An email arrived in mid-January asking me to sign a petition pushing for the creation of an independent football regulator. This surprised me because I remembered reading in November that the Government had already “endorsed in principle” the need for one. I signed the petition, of course, because if anything needs regulating it is top flight football, but with a hollow laugh as it was only a quarter of a century too late. The idea of regulation came to the fore after the wealthiest clubs decided in April last year that they were going to flounce off and take part in a European Super League to make even more money. There was much hand wringing and the likes of Gary Neville and Gary Lineker were suddenly in favour of regulation to prevent such a catastrophe.

Up to April 2021 it had apparently been perfectly okay for a handful of clubs to buy all the trophies and there weren’t too many complaints from the likes of Neville and Lineker. In forty-six seasons between the end of World War II and the start of the Premier League, twenty-three different teams won the FA Cup. In the subsequent thirty years, just eight teams have won it and four of those have only won it once. Likewise, the old First Division was won by fifteen different teams after the war, but the Premier League has been won by just six in twenty-nine years, and one of those, Leicester, only won it once.

A number of ex-players have, for a quarter of a century, been among those in favour of a handful of ‘elite’ clubs picking up most of the trophies. They have also been part of a conspiracy largely to ignore everybody else. I read the ‘I’ these days and I am convinced that their sports writers get a salary deduction if they mention Aston Villa. The logical outcome of the Premier League as envisaged was always that the elite it created would be in a position to move on to a European Super League. The protestations of the vested interests following the European Super League affair were therefore, in my opinion, humbug.

If an independent regulator is established, I wonder what effect it will have. The pressure for regulation follows a fan led review which produced ten main points, including more financial support for the lower leagues. I can’t help feeling, though, that the last thirty years have damaged football irreparably. Every Premier League club now needs its own billionaire(s), with or without a record of human rights abuses, and keeping the lid on the antics of a motley crew of sheikhs, tycoons and kleptocrats will need a regulator with superhuman abilities.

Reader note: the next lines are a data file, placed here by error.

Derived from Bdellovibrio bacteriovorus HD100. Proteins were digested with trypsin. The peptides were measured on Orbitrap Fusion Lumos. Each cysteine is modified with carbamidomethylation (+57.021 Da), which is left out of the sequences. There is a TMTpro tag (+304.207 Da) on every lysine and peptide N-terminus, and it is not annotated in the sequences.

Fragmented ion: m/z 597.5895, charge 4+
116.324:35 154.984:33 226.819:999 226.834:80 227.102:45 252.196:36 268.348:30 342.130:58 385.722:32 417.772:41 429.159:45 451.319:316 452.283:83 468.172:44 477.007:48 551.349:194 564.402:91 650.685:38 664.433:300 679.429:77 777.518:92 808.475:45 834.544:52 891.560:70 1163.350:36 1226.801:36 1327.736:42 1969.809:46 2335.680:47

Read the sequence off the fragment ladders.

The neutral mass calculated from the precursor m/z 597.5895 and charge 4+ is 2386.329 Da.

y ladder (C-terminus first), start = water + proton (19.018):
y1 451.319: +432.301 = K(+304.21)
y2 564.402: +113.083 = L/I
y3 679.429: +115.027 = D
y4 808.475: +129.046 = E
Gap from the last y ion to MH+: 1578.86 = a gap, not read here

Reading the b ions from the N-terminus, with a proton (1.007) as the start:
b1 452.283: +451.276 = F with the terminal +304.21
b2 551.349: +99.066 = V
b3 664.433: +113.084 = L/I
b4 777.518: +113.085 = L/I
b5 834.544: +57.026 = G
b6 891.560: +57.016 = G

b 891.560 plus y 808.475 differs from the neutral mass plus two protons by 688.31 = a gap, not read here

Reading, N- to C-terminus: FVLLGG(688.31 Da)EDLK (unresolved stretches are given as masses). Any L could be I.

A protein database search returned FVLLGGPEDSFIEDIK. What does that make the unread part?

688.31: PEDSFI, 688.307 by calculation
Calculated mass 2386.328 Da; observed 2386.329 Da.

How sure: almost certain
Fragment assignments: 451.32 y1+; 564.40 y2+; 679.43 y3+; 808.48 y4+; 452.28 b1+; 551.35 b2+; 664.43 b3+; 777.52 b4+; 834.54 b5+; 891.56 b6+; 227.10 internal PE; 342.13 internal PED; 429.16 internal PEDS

We are past the halfway point of the season and the Villa have lost three more matches than we have won, which means we have a lot of ground to make up if we are to finish anywhere near the Europa League places. The poor start to the season under Dean Smith is costing us because, apart from Brentford away, we have done at least as well as could be expected since Gerrard took over. The FA Cup draw was unkind to us but we only narrowly went out at Old Trafford. What is particularly galling is that the draw for the next round sees not only Manchester United but also Chelsea, Manchester City and Liverpool all at home to lower league opposition. The fates definitely seem to conspire in favour of the clubs that don’t need their assistance.

Villa’s January signings will hopefully improve the team further and will definitely add competition for places. Seventeen matches remain and a lot of them look winnable to me. The last match of the season is Manchester City away so we need to be where we want to be before then, though it would be good to think we can get something from the Etihad for a change. West Ham away in March looks a tough one, while Spurs and Liverpool at home in April will be difficult, as will Wolves and Leicester away, but these are the type of matches that we need to aspire to win if we want to compete with the big boys.

I would hope we will win ten of the seventeen games and maybe draw a couple of the others. That would give us fifty-eight points as compared to fifty-two last season, when we finished eleventh. If we had got fifty-eight points last season we would have finished ninth, so it is still possible for Steven Gerrard to deliver a year on year improvement. Europa League football next season is not impossible but we will need a really good run of results.

We old timers get worried by gung-ho talk like this, of course. It is only Villa’s third season back, after all, and I will definitely breathe a big sigh of relief if and when the Villa pass the forty point mark.